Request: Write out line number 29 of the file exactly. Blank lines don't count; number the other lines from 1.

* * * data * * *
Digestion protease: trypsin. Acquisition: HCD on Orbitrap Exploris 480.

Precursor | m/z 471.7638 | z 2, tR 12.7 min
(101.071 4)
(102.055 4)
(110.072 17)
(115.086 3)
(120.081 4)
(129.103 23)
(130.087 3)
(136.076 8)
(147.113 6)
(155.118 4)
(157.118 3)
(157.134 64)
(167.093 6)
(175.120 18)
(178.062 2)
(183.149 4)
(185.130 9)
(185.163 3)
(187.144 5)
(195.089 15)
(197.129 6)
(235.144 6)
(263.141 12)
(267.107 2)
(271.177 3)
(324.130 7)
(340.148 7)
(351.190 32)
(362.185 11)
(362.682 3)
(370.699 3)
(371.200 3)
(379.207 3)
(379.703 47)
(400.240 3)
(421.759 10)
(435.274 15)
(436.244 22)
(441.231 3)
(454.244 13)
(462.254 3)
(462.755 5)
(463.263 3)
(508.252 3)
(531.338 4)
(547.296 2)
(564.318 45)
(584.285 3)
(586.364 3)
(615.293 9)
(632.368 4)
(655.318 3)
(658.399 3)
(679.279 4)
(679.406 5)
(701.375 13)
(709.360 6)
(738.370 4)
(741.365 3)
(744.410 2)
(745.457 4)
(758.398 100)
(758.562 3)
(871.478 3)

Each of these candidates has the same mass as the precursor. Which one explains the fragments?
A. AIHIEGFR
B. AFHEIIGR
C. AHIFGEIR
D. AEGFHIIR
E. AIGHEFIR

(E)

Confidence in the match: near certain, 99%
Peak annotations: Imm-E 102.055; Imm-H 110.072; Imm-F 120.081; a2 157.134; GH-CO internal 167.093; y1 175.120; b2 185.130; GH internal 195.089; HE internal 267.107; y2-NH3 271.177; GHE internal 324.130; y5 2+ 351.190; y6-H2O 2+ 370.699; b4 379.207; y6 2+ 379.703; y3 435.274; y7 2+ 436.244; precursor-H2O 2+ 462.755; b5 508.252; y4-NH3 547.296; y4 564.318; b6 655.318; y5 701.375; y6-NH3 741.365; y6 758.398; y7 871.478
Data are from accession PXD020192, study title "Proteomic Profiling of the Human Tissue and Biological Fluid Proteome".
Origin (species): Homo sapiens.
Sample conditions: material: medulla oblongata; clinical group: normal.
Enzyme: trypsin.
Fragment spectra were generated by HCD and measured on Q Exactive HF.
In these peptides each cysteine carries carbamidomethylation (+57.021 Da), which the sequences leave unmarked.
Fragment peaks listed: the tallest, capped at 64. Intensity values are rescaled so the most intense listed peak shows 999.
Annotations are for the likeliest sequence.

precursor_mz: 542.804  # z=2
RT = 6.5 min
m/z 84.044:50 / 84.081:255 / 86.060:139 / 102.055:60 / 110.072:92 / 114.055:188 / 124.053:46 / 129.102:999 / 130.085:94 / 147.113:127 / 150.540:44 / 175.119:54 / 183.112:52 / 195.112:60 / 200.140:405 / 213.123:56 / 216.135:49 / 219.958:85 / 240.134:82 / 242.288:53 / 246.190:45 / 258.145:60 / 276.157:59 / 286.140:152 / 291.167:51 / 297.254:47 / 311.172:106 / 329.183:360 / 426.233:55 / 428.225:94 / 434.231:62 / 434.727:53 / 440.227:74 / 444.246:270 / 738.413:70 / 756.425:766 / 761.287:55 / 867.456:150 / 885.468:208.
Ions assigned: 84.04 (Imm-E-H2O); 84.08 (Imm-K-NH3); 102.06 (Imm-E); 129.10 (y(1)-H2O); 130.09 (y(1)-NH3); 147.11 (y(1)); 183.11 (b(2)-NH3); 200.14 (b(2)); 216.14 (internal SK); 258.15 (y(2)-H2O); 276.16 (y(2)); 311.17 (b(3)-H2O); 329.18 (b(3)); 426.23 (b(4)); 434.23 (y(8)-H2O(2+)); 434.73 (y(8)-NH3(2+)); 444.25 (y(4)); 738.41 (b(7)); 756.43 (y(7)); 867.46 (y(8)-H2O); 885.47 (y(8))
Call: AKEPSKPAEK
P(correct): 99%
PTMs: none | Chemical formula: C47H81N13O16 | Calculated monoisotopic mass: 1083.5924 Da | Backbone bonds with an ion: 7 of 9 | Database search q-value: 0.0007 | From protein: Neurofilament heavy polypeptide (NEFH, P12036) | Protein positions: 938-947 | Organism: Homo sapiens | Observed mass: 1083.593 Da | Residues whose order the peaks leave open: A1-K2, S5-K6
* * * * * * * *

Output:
(340.148 7)